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Social worker urges parents to raise law-abiding children

Author: Michael Daniel | Published: Monday, March 18, 2024

Juvenile offenders at the reformatory school in Juba. (Photo/Michael Daniel).

A social worker at Juba Central Prison is urging parents to monitor their children’s behaviors and raise them in a righteousness in order to help them avoid illegal activities and criminal records.

Officer Linda Milla from Juba Central Prison said children’s involvement in crime has negative repercussions on their psychological wellbeing.

Ms. Milla called on parents not to blame difficult economic circumstances as a reason for not guiding children.

“I ask parents in South Sudan to protect their children so that they do not commit crimes at an early age,” she said.

“It is not good for the child to have a criminal record at this age because dealing with the police and entering and leaving prison harms the child’s psychological wellbeing.”

In December 2023 the Director of Central Equatoria’s Legal Department revealed that over 300 juvenile inmates have not been provided legal aid to face trial.

Sabri Wani Ladu suggested that a law be enacted for the establishment of a legal aid directorate to address the challenge.

“The fear is the continuation of committing crimes and becoming. a criminal, despite the difficulty of life and living conditions, but this does not prevent us from providing advice to children.”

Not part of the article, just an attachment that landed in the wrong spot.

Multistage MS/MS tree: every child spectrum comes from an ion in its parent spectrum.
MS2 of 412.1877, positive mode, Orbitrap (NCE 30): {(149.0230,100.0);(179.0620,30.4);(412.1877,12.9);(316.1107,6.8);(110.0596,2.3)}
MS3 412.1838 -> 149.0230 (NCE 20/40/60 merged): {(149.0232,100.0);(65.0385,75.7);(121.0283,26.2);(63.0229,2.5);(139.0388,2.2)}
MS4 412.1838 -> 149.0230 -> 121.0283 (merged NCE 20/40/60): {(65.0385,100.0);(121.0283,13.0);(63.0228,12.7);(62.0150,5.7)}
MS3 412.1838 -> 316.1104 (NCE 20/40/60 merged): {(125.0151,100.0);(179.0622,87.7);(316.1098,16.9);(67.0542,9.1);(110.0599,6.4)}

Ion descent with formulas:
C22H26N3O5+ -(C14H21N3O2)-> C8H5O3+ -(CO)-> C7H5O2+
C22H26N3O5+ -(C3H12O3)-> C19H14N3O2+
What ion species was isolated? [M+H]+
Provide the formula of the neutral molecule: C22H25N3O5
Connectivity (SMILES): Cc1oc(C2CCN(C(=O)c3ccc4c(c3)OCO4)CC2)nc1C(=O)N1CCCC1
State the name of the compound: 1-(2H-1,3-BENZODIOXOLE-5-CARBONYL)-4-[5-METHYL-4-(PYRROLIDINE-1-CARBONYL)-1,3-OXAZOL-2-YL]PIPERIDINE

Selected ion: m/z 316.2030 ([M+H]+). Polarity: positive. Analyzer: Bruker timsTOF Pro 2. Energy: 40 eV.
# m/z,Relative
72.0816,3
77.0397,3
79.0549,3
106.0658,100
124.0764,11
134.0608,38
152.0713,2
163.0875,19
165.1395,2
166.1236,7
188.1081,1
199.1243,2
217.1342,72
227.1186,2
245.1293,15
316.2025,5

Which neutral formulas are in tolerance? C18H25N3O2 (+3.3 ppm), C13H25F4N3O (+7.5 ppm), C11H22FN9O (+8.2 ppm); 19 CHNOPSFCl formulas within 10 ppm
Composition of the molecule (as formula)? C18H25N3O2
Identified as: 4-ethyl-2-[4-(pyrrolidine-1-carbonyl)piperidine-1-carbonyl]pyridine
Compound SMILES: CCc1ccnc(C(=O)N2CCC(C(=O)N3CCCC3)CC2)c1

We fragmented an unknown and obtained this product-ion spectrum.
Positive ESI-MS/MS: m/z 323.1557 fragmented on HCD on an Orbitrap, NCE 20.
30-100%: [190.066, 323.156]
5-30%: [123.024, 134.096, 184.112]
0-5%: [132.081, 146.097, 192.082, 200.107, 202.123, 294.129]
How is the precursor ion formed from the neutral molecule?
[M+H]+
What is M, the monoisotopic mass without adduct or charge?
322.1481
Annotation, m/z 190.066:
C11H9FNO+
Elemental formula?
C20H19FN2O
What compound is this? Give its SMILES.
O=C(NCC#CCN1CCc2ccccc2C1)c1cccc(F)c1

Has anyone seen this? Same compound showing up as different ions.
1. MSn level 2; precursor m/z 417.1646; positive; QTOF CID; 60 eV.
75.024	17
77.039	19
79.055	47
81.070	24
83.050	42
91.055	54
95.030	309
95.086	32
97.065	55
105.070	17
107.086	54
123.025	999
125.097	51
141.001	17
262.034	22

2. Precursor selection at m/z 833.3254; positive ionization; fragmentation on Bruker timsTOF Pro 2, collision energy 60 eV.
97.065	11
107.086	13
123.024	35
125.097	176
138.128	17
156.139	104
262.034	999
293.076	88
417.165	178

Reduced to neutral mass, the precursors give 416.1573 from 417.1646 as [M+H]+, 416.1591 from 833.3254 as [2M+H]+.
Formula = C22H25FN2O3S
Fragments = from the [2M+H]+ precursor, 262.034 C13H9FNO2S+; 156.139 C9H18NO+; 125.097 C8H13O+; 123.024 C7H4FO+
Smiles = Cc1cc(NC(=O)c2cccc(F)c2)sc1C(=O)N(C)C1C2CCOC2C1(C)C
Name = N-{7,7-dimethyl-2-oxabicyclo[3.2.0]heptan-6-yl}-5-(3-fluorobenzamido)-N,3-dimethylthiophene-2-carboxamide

“At least we have to sit with our children an hour a day and provide them with some guidance.”

In October 2023, the Director-General of the National Prison Service revealed that there were over 1,014 juvenile prisoners in custody across the country with Juba, Wau and Rumbek central prisons the most overcrowded.

On her part, Lily Manas, a counsellor at the one-stop center at Juba Teaching Hospital, urged families to report any GBV cases as soon as it happens to access service.

Madam Manas said the Counselling Centre provides a free hotline number for reporting.

“For the case of rape, we tell people that you need to report within 72 hours so that the survivor will get some medication that prevents him/her from getting infected with other sexual-related diseases or pregnancy.”

“If any crime related to gender-based violence occurs, you must report it by using the hotline toll-free number 0922 283 700.”

“You must report when the crime occurs because in many cases, we find that families report a case 4 or 6 days after the incident has occurred and sometimes, we even receive the case after one or two months, which is not effective.”

Major Siti Fedrick the head of Gender Desk at the Mauna Police Station GBV also also called on the public to report GBV crimes, adding that failure to report and cover up the crime is considered a crime according to the law.

“Failure to report the crime is considered a cover-up of the crime, and this in itself is a crime and is punishable by law. Therefore, we must report crimes of gender-based violence. so that we can take legal measures.”

The experts were speaking during a talk show brought to you by UNDP in partnership with Eye Radio with support from the Kingdom of the Netherlands on Friday.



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